Start-up claims video compression breakthrough

A Silicon Valley start-up claims it has found a new approach to video compression that blows away the commonly used MPEG-2 standard and will allow transmission of broadcast-quality video over DSL (Digital Subscriber Line) connections.

Pulsent said on Monday that after four years of work it is ready to come out of stealth mode and show off technology that it claims provides a 400 percent improvement in bandwidth and storage efficiency over MPEG-2. The technique would allow TV-quality video to be transmitted over 1.1Mbps connections, according to a Pulsent statement.

Enhanced video compression could drive new services such as video on demand and allow DSL providers to compete with cable television providers.

The Milpitas, California-based start-up will preview its invention at the National Association of Broadcasters (NAB) event in Las Vegas next month. It faces tough competition even if it can deliver on its claims. Many of the companies it will have to persuade have already invested in other MPEG-2 successors, such as MPEG-4 and H.26L.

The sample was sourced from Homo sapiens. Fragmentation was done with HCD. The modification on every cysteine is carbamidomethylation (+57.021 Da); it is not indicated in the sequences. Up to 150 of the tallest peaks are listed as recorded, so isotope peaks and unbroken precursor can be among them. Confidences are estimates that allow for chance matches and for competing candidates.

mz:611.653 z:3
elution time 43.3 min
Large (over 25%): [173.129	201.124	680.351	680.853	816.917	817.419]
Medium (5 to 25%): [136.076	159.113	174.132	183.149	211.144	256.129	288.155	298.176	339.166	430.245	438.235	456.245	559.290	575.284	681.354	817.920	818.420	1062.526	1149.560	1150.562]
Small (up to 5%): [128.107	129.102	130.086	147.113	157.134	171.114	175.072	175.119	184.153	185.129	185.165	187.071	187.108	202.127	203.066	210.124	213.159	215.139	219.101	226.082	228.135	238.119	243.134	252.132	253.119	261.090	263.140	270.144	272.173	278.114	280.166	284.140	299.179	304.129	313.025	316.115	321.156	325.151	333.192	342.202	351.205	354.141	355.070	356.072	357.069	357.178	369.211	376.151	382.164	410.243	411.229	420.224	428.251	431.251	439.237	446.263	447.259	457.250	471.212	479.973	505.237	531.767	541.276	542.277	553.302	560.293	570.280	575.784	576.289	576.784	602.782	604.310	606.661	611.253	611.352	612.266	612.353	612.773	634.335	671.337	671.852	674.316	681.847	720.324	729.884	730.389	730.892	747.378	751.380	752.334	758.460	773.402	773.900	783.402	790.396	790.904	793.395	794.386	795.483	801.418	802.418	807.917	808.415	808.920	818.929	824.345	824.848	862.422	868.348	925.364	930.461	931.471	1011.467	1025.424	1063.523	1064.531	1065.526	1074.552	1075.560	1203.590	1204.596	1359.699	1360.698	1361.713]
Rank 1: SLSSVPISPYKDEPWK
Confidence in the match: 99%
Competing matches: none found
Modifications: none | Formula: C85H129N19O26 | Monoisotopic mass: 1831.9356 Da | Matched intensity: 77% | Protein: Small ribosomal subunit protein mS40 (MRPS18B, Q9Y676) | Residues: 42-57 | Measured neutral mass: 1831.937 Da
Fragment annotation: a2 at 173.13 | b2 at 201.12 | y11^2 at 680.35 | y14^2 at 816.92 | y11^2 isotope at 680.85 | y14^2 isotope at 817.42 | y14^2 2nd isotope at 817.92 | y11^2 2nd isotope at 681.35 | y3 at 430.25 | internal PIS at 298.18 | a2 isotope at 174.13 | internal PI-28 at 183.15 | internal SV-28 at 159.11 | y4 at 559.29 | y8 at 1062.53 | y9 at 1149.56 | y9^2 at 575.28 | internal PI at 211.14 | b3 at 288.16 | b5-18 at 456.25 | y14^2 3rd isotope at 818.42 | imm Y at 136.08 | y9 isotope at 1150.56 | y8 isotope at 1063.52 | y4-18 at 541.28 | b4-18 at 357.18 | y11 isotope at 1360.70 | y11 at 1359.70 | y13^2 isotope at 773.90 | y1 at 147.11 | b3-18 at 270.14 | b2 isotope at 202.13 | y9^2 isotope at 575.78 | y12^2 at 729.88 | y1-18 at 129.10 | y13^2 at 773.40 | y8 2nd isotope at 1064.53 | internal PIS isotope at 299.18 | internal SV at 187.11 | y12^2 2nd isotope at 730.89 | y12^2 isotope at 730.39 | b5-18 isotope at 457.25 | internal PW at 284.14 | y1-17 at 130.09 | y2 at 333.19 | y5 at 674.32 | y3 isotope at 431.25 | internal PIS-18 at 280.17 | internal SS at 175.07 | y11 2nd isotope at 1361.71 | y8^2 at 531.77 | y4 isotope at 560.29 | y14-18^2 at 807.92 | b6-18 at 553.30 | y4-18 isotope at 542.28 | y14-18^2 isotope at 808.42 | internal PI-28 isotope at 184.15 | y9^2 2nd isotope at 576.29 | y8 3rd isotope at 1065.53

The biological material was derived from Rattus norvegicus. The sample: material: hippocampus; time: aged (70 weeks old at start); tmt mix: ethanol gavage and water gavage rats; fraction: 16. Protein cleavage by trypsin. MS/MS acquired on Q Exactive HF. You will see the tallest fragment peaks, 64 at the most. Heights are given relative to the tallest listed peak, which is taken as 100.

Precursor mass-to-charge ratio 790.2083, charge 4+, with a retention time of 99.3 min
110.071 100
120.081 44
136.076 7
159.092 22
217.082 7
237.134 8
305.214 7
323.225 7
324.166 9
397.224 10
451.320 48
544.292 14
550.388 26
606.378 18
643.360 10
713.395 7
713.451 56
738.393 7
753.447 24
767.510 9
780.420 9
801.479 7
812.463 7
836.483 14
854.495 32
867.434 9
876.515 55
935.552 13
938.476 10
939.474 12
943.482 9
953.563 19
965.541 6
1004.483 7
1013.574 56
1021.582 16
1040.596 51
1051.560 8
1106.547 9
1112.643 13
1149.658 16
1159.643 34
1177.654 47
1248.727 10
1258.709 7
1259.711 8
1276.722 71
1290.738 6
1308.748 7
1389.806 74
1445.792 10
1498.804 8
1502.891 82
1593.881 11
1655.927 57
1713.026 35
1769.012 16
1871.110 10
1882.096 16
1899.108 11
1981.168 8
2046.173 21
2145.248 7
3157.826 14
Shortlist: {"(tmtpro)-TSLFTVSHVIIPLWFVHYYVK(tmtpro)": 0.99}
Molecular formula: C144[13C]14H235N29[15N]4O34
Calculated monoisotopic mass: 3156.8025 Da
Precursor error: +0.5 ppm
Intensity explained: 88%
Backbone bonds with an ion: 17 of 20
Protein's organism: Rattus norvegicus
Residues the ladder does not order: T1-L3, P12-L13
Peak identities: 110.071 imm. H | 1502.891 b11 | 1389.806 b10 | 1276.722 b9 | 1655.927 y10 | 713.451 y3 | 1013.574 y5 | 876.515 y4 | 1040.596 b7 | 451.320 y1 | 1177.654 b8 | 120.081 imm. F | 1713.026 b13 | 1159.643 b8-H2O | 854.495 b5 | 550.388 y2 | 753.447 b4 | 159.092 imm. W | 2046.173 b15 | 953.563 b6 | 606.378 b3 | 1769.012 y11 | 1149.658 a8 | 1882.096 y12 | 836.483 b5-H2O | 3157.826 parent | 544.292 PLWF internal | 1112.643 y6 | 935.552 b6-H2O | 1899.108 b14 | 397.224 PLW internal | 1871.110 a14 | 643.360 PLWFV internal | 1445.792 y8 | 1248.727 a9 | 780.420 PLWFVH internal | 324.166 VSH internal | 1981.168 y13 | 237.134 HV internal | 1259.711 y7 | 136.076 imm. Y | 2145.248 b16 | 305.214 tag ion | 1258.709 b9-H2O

Key to Pulsent's technology is an object-based approach to video compression, as opposed to the block-based approach taken by MPEG-2, according to the company. Pulsent's way is to identify and model structural elements in a frame, instead of what it calls modeling of "arbitrary blocks." Pulsent claims its objects can be far more accurately modeled than arbitrary blocks.

MPEG-4, the first version of which was released in 1999, also takes an object-based approach to video compression and is now making its way into software and hardware products. Backers of MPEG-4 include Koninklijke Philips Electronics NV, Microsoft Corp., Apple Computer Inc., Cisco Systems Inc. and Sony Corp.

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Joris Evers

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